One book that every chef should read: I think the book that every chef should read is his own book that he writes at the end of his career.

What's the best food or kitchen-related gift you've been given? A KitchenAid mixer. With its many attachments, we've made pastas, breads, different pizza doughs, sausage, endless numbers of cakes and pastries, and countless batches of cookies.

Best culinary tip for a home cook: Take a recipe, pull out two ingredients and replace those ingredients with a couple of things that you've chosen. If it's something that you already have in your spice cabinet, pantry or fridge, then you must like it. Bottom line: experiment, don't follow recipes to a tee, make what you like, and enjoy it.

What's your favorite knife? My six-inch Wüsthof Santoko knife. It never looses its edge, and it's my go-to knife for most of my slicing and dicing. It's great, too, for julienning vegetables and to chiffonade herbs.

You're making a pizza. What's on it? Olive oil, heirloom tomatoes, red onions, feta cheese, fresh jalapeños and a sprinkle of sea salt.

You're at the market. What do you buy two of? Two whole fishes from H Mart.

Guiltiest food pleasure? I'm a sucker for sweets -- for ooey-gooey, cakey, messy chocolate fun. Don't even get me started, because I'm looking for something like that right now.

Culinary inspirations: My father. While I was growing up, he was a chef at the Copper Kitchen, a diner that used to be on West Colfax, and he also used to cook for us all the time at home. My mom was a good cook, too, but dad would always make fried chicken and short ribs -- and they're still as good now as they were then. He was a really hard worker, always in charge of the kitchen, and his knowledge of food was amazing. He was pretty much the driving force behind my wanting to get into the culinary world.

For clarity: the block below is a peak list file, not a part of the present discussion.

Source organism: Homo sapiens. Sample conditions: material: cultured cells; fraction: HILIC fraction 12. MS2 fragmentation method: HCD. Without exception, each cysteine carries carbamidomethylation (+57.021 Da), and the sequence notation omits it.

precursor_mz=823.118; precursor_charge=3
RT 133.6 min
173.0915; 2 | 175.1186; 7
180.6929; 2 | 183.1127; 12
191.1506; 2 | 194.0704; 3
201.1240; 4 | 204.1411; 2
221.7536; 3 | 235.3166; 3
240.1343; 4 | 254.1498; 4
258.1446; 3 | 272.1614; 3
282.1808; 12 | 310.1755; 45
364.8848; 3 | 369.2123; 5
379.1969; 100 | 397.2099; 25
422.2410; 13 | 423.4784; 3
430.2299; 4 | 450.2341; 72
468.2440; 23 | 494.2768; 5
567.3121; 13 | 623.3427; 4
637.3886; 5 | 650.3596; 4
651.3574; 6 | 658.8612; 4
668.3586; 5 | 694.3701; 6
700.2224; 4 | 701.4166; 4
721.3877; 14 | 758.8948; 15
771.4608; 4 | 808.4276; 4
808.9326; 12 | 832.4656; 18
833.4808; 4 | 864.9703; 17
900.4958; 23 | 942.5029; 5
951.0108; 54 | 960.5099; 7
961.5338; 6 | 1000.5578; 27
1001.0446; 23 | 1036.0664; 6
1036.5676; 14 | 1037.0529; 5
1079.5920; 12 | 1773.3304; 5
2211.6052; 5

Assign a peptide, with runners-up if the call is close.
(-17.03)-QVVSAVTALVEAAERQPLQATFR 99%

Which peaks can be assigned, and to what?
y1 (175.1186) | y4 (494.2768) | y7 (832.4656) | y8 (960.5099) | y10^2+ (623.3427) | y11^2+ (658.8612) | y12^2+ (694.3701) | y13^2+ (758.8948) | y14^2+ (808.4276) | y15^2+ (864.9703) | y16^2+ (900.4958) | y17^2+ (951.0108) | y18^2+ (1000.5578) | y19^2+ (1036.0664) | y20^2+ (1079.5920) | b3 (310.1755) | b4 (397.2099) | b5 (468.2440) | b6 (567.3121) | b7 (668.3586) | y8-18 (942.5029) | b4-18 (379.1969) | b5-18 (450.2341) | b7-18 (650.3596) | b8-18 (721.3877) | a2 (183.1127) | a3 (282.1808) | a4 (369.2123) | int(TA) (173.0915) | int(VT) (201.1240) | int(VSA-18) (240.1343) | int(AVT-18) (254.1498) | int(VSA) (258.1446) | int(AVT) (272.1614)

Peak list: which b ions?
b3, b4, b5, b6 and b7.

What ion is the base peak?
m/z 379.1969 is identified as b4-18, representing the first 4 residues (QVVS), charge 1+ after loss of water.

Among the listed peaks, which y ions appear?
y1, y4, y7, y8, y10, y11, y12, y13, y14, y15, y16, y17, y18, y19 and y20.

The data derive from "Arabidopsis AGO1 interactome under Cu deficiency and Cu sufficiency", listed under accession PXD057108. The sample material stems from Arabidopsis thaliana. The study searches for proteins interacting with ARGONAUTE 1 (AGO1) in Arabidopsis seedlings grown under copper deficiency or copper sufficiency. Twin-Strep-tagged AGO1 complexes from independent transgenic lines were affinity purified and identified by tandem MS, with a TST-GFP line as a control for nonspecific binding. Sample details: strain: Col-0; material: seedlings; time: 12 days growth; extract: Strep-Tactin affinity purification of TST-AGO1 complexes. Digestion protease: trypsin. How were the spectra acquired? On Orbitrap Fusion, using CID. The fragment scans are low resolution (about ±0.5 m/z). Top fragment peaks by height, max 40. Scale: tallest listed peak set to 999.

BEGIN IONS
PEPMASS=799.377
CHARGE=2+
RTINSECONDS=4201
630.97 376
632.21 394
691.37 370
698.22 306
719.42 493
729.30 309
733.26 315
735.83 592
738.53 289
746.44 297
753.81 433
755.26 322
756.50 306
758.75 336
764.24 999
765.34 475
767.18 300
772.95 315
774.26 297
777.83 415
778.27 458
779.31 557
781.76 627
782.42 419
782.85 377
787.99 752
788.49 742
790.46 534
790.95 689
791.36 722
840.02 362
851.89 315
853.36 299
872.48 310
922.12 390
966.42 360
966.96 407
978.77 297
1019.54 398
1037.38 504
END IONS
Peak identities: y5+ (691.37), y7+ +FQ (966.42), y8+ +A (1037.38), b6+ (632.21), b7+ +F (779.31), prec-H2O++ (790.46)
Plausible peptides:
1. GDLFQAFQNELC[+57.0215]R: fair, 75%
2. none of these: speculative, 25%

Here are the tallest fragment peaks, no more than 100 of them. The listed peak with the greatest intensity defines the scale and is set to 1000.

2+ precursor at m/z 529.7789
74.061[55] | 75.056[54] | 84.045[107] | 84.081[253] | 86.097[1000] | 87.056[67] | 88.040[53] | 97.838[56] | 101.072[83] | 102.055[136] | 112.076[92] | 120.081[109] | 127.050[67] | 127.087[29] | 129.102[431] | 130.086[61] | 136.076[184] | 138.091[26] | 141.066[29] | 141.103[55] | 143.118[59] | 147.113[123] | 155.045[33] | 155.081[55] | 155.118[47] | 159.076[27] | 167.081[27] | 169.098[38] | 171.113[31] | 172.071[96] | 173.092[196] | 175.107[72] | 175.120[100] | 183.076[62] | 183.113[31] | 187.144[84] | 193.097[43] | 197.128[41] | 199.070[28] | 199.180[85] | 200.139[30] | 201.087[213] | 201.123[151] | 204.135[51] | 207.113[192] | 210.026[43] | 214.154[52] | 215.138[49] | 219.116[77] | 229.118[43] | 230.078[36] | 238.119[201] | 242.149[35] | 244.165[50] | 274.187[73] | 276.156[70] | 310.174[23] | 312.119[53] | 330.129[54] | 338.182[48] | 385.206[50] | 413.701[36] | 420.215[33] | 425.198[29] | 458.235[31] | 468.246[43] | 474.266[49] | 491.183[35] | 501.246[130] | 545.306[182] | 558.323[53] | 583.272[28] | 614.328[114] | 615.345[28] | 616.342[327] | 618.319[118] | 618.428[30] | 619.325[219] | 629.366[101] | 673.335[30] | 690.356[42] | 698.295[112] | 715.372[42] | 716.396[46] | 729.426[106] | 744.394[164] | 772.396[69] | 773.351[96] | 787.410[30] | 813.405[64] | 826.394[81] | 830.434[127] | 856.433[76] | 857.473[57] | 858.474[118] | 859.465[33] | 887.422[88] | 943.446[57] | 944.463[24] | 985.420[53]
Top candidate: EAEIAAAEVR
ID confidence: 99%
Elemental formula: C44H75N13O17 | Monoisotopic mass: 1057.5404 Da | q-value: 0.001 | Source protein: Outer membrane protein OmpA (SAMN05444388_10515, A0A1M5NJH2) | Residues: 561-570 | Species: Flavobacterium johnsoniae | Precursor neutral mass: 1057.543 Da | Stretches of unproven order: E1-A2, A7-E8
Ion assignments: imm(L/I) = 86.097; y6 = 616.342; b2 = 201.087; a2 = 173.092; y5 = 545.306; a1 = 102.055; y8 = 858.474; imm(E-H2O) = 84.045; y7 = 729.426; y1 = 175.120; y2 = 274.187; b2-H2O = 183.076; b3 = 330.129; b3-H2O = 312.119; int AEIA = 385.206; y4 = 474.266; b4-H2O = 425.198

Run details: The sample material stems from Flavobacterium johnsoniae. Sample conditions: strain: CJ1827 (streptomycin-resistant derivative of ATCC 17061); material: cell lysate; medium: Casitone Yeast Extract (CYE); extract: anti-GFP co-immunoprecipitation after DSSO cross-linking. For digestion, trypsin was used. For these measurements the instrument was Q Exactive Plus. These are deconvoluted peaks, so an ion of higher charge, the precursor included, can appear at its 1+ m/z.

Greatest accomplishment as a chef: My first executive-chef position at Off Belleview Grill, which is long gone, gave me the opportunity to create my own recipes and menus for the first time, and during the first weekend that I rolled out my first menu, I was called out to a large party, which gave me a standing ovation. The reason I continue to be an executive chef is because of moments like these. There's immense satisfaction in knowing that people are enjoying my food. It means a lot to me.

Hardest lesson you've learned, and how you've changed because of it: If you can't give your kitchen your all, then you shouldn't be in the kitchen at all. The hardest lesson I've learned is that you have to sacrifice kids, family and hobbies to actually be in the kitchen -- but if you're a chef, that's where you need to be.

Last meal before you die: Pozole. I love this Spanish-style soup with hominy, neck bones, chopped red onions, cilantro, shredded cabbage, and my Aunt Sadie's homemade tortillas.